Vous êtes sur la page 1sur 19

Predatory and anti-predatory

strategies according to Ǧāḥiẓ


through his work
Kitāb al-ḥayawān
(The Book of Animals).
Ahmed Aarab1

The aim of this paper is to present some zoological data as


treated in Kitāb al-ḥayawān (Book of Animals) by Ǧāḥiẓ. It’s a
book composed of seven volumes of approximately 400 pages
each.
This Arab scientist of the 8th/9th century gave data about
various aspects of zoology, but we are limited in this study to
those, which are linked to predatory and anti-predatory
strategies.
Ǧāḥiẓ was interested in the instinctive recognition that
exists between predators and their preys2. Many predatory
techniques are described by Ǧāḥiẓ to illustrate the diversity in
the predator's behavior. We will talk about: predation by
homotypy, predation by fetid odour emission, hunting by lying
in wait without traps, hunting by lying in wait with traps and
cooperative hunting
Ǧāḥiẓ also undertook a general analysis on various
means and strategies adopted by animals to defend themselves.

1
Equipe de recherche en biotechnologies et génie des biomolécule, Faculté
des Sciences et Techniques de Tanger. Morocco.
2
Al Ḥaywān, vol. VII, pp. 184-85

Arabic Biology & Medicine Number.5 Vol.1 December 2017


2 Ahmed Aarab

This author points out to the fact that each animal "knows" the
means to be used to attack or defend itself. Ǧāḥiẓ has given us
many examples illustrating animal anti-predatory strategies
such as: "taḍnīb" or tail whipping movement, "pretense"
behaviors, cooperative defense, "tawbīr" or tracking down,
"tamāwout" or behavior simulating death, dissuasion, multiple
entrances and exits, defense using fetid odor emission, defense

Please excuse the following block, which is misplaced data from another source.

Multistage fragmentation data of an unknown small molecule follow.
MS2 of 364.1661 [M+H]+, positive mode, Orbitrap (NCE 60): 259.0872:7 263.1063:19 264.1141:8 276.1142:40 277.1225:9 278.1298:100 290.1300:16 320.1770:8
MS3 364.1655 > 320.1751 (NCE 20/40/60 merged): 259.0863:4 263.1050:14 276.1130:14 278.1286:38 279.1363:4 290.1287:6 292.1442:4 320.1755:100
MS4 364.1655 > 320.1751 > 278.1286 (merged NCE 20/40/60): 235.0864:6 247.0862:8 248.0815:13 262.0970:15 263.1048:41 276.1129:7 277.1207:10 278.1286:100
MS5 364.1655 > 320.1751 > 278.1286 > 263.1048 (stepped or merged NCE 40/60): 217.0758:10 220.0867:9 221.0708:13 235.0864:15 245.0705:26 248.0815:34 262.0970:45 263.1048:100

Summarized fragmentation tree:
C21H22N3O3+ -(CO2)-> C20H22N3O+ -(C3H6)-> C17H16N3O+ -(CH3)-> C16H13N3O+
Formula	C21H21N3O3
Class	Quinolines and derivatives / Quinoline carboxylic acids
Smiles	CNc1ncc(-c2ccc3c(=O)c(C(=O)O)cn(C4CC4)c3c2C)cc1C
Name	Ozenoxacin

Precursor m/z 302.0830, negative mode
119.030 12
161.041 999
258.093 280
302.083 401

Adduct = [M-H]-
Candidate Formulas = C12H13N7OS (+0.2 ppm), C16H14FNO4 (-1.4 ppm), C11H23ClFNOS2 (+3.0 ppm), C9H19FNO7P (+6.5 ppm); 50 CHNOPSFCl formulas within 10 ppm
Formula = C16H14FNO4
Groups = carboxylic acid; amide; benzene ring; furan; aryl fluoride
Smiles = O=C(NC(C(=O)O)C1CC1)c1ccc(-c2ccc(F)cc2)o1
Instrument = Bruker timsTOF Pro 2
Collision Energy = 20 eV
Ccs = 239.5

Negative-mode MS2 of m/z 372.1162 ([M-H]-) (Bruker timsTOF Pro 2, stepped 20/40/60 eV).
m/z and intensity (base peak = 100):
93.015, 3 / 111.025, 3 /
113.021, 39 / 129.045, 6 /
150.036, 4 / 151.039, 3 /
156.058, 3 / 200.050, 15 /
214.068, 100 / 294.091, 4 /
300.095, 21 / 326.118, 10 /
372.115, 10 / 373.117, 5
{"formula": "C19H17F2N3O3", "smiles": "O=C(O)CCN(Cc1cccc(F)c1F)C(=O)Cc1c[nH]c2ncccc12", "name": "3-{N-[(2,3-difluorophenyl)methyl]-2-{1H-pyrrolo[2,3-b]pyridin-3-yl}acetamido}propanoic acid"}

using viscous excrements, defense using thorns, and finally,
resorting to hiding places
Ǧāḥiẓ described predatory strategies in a remarkably
precise way; the same accuracy can be noticed in his
observation description of certain anti-predatory strategies.
This great number of animal adaptations, as described
in kitāb al-ḥayawān, that allow predators to catch their prey,
and preys to escape from their predators or to protect
themselves, enabled Ǧāḥiẓ to carry out an interesting reflection
on the behavior of species that are part of a food chain and
which are hence both predators and preys. These species must
maintain a certain balance between the two situations to ensure
their survival.

Predator-prey recognition
Ǧāḥiẓ was interested in the instinctive recognition that
exists between predators and their preys. In a passage from his
book Kitāb al-Ḥaywān, we find a series of questions related to
the way predators distinguish their preys from other animals.

Arabic Biology & Medicine Number.4 Vol.2 November 2016


Predatory and anti-predatory strategies according to Gâhiz 3

In one passage3 Ǧāḥiẓ reports that, every predatory


species has its own way of hunting down its prey. The preys
recognize their hunters and adopt the most adequate way of
escaping. In the same manner, the predator is able to
distinguish the sick animal from the healthy one. To illustrate
the latter aspect, Ǧāḥiẓ gives the example of the oryx predation
by dogs stressing the fact that these predators immediately
recognize the weakest individuals from the strongest ones as
well as males from females.

Predatory techniques
Many predatory techniques are described by Ǧāḥiẓ to
illustrate the diversity in the predator's behavior. We will talk
about a few of them:

Predation by homotypy
We refer to homotypy when an animal takes the form of
an object; this enables it to dissemble. Most examples can be
found among insects which are capable of imitating all sort of
vegetal organs such as barks, leaves and branches. Owing to
their usual position as well as their immobility, these animals
are greatly able to increase their resemblance with the branch
that supports them.
Ǧāḥiẓ describes an interesting predation case. It
concerns predation by homotypy practiced by a desert snake
species. Ǧāḥiẓ reports that in the desert of Bal 'Anbar, there is a
3
Ibid, vol. II, pp. 117-119

Arabic Biology & Medicine Number.5 Vol.1 December 2017


4 Ahmed Aarab

snake which hunts sparrows and small birds in the following


way:
"During the midday sun, when nothing can walk
or land on the sand, this snake thrusts its tail into the
sand and sits up straight like a spear or the stem of a
tree. If a bird or a locust wants to land, it would do it on
that stem rather than on the scorching sand. This way,
the animal is trapped by the snake. If the prey is an